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Turning Election Ugliness into Intellectual Pleasure

It is hard to settle on an attitude toward these ghastly presidential elections that satisfies me. The easy thing is to say, "Just ignore it. Why make yourself depressed or angry when you don't have to be?"

But this approach is too facile. We do, after all, live under a system of self-government. Something better than mere avoidance is called for. But don't worry: I'm not about to give you a pep talk that belongs in school civics class.
Rather, I want to be candid about how hopeless the USA is, and face up to the fact that we are looking into an abyss. Don't avert your eyes from it. Wallow in it a bit -- not for the mere sake of misery of course, but for the sake of moving on to something better.

For instance, lately I have been on a streak of books about Muslim history. Think how narrow public discourse is about Muslims as 'terrorists'. Does anyone ever define what a terrorist is? Isn't it just an example of asymmetrical warfare? Does anyone ever discuss the morality of Western imperialism? Who kills more people: terrorists or the non-terrorist Good Guys of the West? Does the average television viewer ever hear about the Sykes-Picot treaty, the Balfour Declaration, Washington's role in creating modern jihadis in Afghanistan, or its support of the bloody war between Iraq and Iran in the 1980s?

I won't discuss these things because I don't want a book-long post. What matters is that Americans never get a chance to understand the history of Islam in its entirety, starting around 600 A.D. They only hear about the Here and the Now, and very propagandist versions of them. In fact it is a fascinating history. To see your mind opening up from a narrow sliver of some subject to a Big Picture is a real pleasure.

We normally think of pleasure as being something sensual and easy, but the human animal really is more capable than that. Because it is hard to feel genuine intellectual pleasure, anything that helps should be seen as a positive thing, even if that means wallowing in a bit of misery such as presidential elections. The misery doesn't last too long. And it whets your appetite for the pleasure of learning things that would otherwise seem like dry homework.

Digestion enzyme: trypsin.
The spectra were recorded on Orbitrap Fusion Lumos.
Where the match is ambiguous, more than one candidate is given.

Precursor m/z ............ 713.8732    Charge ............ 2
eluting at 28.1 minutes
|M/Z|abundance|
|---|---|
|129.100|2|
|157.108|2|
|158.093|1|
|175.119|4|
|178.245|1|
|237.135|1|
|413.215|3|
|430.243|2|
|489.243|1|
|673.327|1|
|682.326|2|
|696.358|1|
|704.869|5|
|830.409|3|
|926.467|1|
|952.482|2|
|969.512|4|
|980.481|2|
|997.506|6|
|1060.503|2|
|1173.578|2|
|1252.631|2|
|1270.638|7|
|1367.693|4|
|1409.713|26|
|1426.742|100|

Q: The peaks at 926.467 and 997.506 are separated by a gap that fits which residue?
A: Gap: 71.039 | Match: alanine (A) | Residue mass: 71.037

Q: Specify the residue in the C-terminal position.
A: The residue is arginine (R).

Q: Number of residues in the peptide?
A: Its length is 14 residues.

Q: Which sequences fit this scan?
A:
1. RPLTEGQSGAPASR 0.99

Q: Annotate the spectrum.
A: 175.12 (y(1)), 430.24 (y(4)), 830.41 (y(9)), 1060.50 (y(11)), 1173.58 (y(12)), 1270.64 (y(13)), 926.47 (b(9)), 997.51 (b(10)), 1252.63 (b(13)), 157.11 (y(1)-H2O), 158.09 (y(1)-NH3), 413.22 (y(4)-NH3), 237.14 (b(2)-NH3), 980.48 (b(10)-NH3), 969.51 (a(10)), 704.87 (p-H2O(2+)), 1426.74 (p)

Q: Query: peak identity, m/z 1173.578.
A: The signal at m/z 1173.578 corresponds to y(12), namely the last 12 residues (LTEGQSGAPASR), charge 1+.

XXXXX said…
It's pretty easy to experience intellectual pleasure when reading history for those events are over and do not threaten one's comfort or security in any way now. Written history, of course, needs to be taken with a grain of salt as it is human nature NOT to be objective. But it's all we've got in that regard.
I've just finished studying the historical Jesus and that is an amazing occurrence, I can tell you. How circumstances were such that such a legend could be born and believed is absolutely incredible. I'm sure there are just as many twists and turns in the Islam religion as well. These are examples of why I think it is so interesting to ultimately study human nature instead of some outer subject (like Islam) because ultimately all these are simply manifestations of the human mind to create images and perceptions which could never pass any scientific test.

Sorry about the XXXX. I'm trying to figure out how to get it back. Well, maybe I won't bother. You know now who I am. Technology is no fun for me.

Perhaps historians should blend with social sciences a little more. I don't really know anything about the social sciences, but I am a bit skeptical about how scientific they really are.
Ed said…